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The Great Glass Sea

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The Great Glass Sea Cover

ISBN13: 9780802122155
ISBN10: 0802122159
Condition: Standard
Dustjacket: Standard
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Synopses & Reviews

Publisher Comments:

From sensational storyteller, Josh Weil, comes an epic tale of brotherly love, a sui generis novel swathed in the all the magic of Russian folklore and set against the backdrop of an all too possible dystopian alternate reality.

Twin brothers Yarik and Dima have been inseparable since childhood. Living on their uncle's farm after the death of their father, the boys once spent their days helping and observing the fishermen, their nights spellbound by their uncle's mythic tales. Years later, the two men labor side by side at the Oranzheria, a sprawling glass greenhouse built over farmlands; a capitalist experiment that keeps the surrounding townspeople in perpetual daylight. Work is now the only thing the twins have in common — stalwart Yarik is married with children, and oppressed by the burden of responsibility and the pressures of work, whilst dreamer Dima lives alone with his mother and rooster and spends his time gingerly planning the brothers return to their uncles land.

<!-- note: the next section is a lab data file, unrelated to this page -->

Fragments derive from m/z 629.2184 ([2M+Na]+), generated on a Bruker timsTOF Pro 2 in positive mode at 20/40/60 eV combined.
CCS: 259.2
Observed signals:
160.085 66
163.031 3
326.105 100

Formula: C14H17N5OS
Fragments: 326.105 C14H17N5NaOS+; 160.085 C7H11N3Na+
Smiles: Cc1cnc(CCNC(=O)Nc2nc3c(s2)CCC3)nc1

One ordinary day, a bizarre encounter with the Oranzerhia's ruthless owner, Boris Romanovitch Bazarov, changes the brothers' lives forever. When Dima quits his job and Yarik garners promotion, both men become poster boys for two very different ideologies. As Yarik and Dima's paths increasingly diverge, they find themselves at the center of strange conspiracies, disasters, deceptions, and greed, that not only threaten to obliterate their bond, but divide the lives of everyone around them.